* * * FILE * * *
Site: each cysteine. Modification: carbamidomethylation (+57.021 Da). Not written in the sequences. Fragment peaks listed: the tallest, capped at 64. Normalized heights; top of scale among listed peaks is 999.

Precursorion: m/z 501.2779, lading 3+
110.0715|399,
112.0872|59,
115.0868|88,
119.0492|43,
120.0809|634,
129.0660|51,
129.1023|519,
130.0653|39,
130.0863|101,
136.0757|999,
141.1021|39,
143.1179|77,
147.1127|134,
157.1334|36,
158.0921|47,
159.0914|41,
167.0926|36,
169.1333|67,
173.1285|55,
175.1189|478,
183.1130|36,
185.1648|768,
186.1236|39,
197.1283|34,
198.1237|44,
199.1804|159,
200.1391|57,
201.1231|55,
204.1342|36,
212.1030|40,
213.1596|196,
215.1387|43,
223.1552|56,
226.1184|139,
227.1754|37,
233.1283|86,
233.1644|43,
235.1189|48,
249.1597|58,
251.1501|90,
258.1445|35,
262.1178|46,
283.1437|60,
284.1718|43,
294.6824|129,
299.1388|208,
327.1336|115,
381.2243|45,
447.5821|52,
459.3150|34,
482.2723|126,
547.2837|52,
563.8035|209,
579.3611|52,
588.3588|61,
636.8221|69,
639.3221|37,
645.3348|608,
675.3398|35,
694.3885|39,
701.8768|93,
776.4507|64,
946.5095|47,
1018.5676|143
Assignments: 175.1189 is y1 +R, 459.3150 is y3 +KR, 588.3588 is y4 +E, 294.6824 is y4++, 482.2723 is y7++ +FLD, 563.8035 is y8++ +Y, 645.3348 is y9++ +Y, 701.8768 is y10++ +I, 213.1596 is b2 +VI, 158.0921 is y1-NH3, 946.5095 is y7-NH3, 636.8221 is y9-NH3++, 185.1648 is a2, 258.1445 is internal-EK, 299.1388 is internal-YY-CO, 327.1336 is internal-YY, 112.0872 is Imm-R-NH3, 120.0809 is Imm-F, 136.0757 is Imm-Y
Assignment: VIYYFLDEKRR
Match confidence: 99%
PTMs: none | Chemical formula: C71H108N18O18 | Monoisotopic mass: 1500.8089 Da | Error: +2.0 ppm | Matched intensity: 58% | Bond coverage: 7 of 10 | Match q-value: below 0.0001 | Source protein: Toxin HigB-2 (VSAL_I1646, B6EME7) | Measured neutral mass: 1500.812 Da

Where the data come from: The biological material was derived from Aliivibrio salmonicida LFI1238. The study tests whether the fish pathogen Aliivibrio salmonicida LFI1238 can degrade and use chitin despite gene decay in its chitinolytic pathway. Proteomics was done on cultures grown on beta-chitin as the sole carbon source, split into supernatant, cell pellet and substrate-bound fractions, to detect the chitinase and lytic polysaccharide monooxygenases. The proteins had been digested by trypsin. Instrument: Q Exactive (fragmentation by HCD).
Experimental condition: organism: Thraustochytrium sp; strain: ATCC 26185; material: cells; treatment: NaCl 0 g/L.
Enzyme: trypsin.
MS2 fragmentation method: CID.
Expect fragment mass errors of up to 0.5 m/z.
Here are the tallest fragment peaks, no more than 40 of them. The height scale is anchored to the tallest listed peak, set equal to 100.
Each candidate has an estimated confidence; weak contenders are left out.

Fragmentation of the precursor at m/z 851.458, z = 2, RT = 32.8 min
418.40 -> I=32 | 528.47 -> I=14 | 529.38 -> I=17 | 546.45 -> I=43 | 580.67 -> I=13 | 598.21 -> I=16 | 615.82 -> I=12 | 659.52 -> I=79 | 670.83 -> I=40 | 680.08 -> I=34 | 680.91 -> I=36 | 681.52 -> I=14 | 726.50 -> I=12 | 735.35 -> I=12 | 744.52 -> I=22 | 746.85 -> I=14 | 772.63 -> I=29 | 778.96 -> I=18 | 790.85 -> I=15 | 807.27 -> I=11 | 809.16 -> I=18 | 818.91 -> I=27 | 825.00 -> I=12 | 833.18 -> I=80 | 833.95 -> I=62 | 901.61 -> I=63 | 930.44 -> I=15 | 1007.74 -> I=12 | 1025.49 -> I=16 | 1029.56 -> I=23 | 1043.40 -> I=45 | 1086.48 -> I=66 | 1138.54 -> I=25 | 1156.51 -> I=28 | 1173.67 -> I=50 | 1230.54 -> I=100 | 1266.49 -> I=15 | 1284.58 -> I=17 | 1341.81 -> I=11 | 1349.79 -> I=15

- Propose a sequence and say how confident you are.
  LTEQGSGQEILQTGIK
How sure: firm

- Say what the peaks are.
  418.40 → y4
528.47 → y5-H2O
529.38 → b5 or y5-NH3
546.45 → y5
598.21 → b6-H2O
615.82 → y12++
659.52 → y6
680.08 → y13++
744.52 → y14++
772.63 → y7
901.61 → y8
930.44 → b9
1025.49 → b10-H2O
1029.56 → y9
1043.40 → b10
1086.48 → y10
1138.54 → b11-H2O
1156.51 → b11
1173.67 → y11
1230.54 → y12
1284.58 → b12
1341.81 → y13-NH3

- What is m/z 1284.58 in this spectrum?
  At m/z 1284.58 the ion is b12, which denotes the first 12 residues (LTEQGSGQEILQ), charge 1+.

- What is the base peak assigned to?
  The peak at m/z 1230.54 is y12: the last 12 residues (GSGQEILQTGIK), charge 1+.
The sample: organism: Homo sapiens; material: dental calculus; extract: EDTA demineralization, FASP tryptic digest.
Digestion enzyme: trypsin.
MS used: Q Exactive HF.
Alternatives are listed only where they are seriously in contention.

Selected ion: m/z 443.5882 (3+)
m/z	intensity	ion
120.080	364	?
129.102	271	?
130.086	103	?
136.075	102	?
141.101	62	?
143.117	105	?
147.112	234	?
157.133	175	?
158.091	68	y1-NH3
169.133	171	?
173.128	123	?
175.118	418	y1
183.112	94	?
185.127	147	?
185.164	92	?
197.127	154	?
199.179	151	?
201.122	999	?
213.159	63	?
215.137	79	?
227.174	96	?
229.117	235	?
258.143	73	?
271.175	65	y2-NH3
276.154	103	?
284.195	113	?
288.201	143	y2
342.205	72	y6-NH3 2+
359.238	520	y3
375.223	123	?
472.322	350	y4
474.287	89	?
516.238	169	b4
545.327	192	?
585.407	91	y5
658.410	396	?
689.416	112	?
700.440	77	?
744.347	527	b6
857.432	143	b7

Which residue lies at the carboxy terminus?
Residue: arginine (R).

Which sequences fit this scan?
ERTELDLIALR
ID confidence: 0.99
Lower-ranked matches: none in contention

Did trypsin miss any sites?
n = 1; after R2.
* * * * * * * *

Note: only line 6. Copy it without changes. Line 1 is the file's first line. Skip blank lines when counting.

119.0492|43,